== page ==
The Hot Club of Philadelphia was started at the end of 2001 by guitarist Barry Wahrhaftig, and violinist Mark Campiglia. We are an acoustic jazz quartet, dedicated to playing and preserving the music of Django Reinhardt Django, adding our own style to the process.
 
The quartet includes Jim Stager on acoustic bass and rhythm guitar by Joe Ellis and/or Rich Yescalis. Barry plays a Manouche Modele Jazz, 14 fret oval hole guitar. Manouche Guitars are built from the plans of the original Selmer guitars built in France in the 1930’s. The picture of the band above was taken at a performance by the HCPhilly at the World Cafe Live, Feb 8, 2008 in Phila. The Clarinet player is Bob Butryn. In addition to playing great clarinet and sax, Bob is a terrific swing dancer. He also teaches and performs swing dance. Click here to view his website.
 
We perform with other special guest artists from time to time, including an amazing vocalist named Phyllis Chapell, Latin percussionist Donna Bostock, and drummer/filmmaker George Manney.
 
'There's an almost universal appeal for Django's music. It's honest, and from the heart. No studio enhancements, just Hot Swing, played 'Sweet & Lowdown! Come see us live, and please check out our video[s]
 
  Please vist our Reverbnation page for digital downloads, ringtones, EPK and more

 
Check out these other fine groups that are inspired by Django Reinhardt:

Stephane Wrembel
The Hot Club of NYC
Hot Club of San Francisco
Angelo DeBarr
Dorado Schmitt
Bireli Lagrene
 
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OTHER LINKS

Barry Wahrhaftig, the lead guitarist of the HCPhilly now has a blog, www.GypsyJazzGuitarOnline.com with Gypsy Jazz Guitar lessons, transcriptions, interviews etc.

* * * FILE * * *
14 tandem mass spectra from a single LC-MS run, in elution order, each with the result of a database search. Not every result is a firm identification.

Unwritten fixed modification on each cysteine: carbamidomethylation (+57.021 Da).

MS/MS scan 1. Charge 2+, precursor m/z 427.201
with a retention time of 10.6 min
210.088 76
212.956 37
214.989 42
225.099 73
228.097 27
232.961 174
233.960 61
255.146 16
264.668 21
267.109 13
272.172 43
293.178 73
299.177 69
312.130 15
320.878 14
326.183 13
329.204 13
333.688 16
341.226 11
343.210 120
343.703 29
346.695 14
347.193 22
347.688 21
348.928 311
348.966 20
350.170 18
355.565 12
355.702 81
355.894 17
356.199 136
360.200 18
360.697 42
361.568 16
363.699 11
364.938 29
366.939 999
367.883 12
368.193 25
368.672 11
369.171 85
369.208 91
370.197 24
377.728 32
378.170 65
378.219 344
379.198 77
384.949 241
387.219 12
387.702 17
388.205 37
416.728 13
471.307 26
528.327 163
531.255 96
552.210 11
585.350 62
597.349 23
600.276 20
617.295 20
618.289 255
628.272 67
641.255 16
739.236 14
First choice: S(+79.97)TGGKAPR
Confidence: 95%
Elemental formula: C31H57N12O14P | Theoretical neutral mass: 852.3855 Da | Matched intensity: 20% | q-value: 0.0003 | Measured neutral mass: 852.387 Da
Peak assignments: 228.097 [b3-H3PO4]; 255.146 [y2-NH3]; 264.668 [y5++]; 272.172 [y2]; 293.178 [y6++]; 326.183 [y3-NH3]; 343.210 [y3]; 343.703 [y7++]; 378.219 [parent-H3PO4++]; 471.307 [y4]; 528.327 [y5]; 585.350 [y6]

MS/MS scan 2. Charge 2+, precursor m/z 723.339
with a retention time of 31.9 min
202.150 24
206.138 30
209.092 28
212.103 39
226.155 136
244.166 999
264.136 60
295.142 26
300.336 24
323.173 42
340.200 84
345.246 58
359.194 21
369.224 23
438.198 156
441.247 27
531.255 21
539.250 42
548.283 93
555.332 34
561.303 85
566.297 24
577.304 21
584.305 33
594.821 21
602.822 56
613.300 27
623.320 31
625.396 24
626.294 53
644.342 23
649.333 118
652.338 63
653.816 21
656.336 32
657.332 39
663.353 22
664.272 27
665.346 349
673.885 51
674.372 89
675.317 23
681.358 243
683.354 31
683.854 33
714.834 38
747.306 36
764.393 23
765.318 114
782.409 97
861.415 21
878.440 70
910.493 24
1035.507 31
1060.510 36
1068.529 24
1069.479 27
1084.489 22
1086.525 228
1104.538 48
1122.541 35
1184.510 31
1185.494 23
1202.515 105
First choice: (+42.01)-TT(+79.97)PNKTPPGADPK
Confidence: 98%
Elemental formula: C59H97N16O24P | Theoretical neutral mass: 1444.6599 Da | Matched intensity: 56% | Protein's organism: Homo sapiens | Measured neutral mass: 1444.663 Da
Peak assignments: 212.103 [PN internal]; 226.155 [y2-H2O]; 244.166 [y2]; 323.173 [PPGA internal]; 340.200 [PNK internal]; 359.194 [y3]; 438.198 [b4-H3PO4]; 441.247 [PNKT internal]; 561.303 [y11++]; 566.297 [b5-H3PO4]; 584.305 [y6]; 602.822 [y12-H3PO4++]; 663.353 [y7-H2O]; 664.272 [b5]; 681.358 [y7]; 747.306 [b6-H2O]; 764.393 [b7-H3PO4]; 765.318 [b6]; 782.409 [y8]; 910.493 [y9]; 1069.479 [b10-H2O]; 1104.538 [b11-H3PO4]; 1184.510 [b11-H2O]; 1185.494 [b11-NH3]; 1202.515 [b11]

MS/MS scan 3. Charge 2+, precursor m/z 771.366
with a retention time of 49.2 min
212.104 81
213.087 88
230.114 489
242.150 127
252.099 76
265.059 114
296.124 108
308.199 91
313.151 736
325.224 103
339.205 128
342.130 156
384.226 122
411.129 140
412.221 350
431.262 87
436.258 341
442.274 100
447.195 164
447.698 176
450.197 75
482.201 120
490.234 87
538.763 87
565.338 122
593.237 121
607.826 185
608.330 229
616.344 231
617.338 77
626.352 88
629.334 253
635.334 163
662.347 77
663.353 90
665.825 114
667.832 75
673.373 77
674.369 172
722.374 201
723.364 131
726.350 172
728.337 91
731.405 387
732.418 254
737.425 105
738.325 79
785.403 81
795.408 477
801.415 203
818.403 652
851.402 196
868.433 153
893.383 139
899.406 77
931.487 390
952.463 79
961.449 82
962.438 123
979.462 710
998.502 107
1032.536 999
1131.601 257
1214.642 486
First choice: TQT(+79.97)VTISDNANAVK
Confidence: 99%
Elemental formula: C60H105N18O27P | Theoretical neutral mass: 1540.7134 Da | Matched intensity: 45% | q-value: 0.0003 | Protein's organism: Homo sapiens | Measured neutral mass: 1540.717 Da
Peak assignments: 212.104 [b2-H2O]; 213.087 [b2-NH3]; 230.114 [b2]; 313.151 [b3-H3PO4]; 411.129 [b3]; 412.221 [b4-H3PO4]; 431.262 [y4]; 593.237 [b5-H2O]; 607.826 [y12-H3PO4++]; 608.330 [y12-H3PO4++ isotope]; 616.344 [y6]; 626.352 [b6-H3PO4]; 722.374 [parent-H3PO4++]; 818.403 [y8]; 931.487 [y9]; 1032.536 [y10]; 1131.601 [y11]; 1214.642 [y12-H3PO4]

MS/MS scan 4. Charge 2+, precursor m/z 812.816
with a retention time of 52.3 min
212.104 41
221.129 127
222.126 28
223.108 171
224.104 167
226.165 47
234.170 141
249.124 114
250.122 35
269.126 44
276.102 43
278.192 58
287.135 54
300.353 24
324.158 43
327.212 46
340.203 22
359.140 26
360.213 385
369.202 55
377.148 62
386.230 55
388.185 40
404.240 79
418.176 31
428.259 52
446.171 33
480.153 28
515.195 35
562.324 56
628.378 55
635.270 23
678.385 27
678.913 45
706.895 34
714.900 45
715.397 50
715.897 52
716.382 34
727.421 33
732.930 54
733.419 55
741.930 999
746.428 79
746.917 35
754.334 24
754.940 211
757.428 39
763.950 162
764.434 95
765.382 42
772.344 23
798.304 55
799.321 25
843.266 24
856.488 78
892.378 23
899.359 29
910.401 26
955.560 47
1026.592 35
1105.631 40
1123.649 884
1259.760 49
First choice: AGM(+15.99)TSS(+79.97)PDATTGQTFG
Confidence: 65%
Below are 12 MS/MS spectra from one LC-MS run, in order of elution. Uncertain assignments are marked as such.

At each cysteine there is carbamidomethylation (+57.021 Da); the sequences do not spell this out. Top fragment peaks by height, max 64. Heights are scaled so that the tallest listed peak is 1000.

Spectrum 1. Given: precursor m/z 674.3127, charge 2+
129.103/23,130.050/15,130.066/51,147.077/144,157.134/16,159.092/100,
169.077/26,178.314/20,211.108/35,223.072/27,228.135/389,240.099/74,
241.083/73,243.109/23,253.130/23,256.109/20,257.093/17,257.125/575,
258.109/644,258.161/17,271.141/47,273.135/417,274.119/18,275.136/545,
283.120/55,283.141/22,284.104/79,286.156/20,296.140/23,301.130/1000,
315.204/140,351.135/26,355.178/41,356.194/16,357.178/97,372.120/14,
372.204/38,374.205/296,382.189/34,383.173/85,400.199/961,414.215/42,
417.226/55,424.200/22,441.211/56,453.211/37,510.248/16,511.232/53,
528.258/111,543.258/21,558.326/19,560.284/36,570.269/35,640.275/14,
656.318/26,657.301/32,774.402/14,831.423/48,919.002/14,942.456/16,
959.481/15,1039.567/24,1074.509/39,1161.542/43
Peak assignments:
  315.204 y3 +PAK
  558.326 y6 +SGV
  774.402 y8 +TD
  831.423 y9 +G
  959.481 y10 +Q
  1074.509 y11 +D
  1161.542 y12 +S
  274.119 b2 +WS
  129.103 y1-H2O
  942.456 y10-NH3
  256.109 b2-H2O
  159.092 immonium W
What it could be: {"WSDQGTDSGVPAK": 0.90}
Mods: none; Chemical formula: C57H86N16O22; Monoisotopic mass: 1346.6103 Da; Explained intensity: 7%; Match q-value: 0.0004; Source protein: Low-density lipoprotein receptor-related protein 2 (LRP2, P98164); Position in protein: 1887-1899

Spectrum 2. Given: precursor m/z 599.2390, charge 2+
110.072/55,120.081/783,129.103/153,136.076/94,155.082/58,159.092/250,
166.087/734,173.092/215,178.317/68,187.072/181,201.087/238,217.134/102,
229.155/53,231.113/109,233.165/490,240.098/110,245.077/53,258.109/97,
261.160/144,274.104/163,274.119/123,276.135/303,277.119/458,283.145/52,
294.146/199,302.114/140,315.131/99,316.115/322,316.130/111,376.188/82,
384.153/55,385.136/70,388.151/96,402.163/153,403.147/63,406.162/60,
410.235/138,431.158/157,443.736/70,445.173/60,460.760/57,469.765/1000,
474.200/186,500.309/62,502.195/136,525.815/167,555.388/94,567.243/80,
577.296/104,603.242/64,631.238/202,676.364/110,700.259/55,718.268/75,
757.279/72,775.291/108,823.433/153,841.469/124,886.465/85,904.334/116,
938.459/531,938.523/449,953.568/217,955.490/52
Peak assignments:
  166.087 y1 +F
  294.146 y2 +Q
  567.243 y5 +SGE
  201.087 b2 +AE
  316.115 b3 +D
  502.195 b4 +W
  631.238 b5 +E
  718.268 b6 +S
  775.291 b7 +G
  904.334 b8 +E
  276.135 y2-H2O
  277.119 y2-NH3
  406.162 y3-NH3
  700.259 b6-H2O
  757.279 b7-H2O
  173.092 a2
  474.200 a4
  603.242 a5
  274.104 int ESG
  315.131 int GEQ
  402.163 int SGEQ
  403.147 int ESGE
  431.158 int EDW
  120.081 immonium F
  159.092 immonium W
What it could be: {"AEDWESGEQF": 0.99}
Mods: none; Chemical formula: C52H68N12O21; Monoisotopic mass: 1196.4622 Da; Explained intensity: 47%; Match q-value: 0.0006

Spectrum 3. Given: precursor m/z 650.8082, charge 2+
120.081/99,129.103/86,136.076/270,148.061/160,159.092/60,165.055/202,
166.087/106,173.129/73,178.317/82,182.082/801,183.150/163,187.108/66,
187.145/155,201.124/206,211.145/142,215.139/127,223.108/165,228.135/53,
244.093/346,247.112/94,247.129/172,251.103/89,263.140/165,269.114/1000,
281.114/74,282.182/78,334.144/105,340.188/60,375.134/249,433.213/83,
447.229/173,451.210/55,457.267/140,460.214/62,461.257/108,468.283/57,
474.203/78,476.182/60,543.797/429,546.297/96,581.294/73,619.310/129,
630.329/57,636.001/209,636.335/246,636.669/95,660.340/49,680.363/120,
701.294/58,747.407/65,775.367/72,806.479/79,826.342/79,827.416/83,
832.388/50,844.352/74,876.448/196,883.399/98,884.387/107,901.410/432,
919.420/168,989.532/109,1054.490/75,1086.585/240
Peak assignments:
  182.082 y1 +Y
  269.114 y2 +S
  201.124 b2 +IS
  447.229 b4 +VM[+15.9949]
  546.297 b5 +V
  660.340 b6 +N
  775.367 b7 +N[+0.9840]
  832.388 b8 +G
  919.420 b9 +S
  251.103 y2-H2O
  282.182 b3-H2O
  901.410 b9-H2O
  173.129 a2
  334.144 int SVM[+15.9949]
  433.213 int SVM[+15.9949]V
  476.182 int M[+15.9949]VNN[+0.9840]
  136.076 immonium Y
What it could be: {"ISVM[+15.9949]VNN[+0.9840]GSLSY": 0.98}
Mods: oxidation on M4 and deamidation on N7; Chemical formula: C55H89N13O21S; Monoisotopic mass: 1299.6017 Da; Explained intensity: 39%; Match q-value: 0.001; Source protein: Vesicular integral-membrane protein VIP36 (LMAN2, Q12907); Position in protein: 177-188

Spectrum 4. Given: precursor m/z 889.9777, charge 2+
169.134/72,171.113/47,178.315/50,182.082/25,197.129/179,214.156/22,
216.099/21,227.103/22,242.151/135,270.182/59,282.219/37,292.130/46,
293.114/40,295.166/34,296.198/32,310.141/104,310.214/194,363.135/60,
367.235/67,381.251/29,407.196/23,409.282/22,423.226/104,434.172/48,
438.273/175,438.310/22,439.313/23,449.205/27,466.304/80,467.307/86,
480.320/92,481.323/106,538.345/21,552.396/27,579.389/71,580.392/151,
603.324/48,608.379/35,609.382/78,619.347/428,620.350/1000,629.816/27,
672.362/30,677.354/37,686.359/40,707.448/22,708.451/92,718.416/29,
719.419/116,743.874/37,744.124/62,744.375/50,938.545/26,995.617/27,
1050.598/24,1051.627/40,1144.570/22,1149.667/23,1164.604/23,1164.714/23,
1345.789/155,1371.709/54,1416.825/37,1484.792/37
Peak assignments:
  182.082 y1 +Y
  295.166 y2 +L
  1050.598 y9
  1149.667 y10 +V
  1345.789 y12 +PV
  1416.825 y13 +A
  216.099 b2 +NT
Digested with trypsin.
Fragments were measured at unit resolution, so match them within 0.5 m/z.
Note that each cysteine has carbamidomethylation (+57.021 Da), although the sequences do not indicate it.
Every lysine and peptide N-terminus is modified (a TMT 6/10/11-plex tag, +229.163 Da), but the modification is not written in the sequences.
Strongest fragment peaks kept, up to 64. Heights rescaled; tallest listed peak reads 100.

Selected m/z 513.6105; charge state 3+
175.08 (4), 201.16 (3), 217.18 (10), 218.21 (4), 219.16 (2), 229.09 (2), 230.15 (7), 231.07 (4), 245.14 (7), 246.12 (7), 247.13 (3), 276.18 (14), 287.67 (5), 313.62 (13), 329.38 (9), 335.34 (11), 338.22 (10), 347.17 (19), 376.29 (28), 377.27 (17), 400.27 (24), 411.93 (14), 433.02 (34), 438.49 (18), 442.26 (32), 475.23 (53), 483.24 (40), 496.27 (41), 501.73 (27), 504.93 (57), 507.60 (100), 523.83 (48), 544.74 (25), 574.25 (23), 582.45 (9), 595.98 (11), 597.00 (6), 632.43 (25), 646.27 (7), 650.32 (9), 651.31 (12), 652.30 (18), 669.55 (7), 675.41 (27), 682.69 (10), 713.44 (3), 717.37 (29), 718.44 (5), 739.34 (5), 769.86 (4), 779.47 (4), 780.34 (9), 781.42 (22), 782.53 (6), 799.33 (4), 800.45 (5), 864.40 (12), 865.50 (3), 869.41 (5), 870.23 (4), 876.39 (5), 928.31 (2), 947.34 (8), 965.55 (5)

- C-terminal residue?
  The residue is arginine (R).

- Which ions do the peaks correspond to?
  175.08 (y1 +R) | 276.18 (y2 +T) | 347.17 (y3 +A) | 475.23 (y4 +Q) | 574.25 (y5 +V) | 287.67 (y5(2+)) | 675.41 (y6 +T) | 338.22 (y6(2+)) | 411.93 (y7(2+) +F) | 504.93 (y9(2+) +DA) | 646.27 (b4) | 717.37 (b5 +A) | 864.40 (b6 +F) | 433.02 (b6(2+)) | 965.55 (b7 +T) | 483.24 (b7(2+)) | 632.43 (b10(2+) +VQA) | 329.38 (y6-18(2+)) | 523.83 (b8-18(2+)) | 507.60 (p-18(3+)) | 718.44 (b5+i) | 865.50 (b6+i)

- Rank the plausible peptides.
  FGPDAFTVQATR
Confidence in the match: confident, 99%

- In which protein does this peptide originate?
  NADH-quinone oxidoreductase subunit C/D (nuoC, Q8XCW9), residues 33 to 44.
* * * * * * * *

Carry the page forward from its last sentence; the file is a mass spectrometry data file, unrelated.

The Hot Club of Philadelphia, along with vocalist Phyllis Chapell performed at Philadelphia's first 'Diner en Blanc, in Aug 2011. The event was covered by WHYY Friday Arts, here's a link for the podcast; http://www.whyy.org/tv12/fridayarts/artoffood.html
 
The HCPhilly led by Barry Wahrhaftig has been doing workshops and jam sessions at Rollers Restaurant in Chestnut Hill, end us a note if you want more info. Paul is a big supporter of the HCPhilly, and the food and imported beer selection at his place is top shelf. http://www.rollersrestaurants.com/
 
VENUES THAT WE ARE OFTEN PERFORMING AT

http://www.bookstorespeakeasy.com/
 
http://www.loganinn.com/
 
http://www.themermaidinn.net/home.html - The Mermaid Inn, located at 7673 Winston Rd, corner of Germantown Ave and Mermaid Lane, Chestnut Hill.
 


CD cover designed by www.JackJamesonDesign.net
 
Check out our New CD

Buy Now using Paypal - $15 ($1 shipping)

Or mail a check for $16 to:
Barry Wahrhaftig
403-A West Ave
Jenkintown PA 19046
Make the check out to "Hot Club Philly"
Listen to the songs NOW, click here.


Buy 'Bistro Fada'

Buy Now using Paypal - $5.50
The piece was written by Stephane Wrembel for the Woody Allen film 'Midnight in Paris'. The transcription in tablature and notation. Upon purchase, it will be emailed as a pdf.


Here is what Jazz Inside Magazine has to say
WRAP YOUR TROUBLES IN DREAMS –
Jazz Manouch 1909. Song d’Automne; Exactly Like You; La Gitane; Someone to Watch Over Me; Tchavolo Swing; Nuages; Nature Boy; You’d Be So Nice to Come Home To; Chez Jacquet; Wrap Your Troubles in Dreams; While We’re Young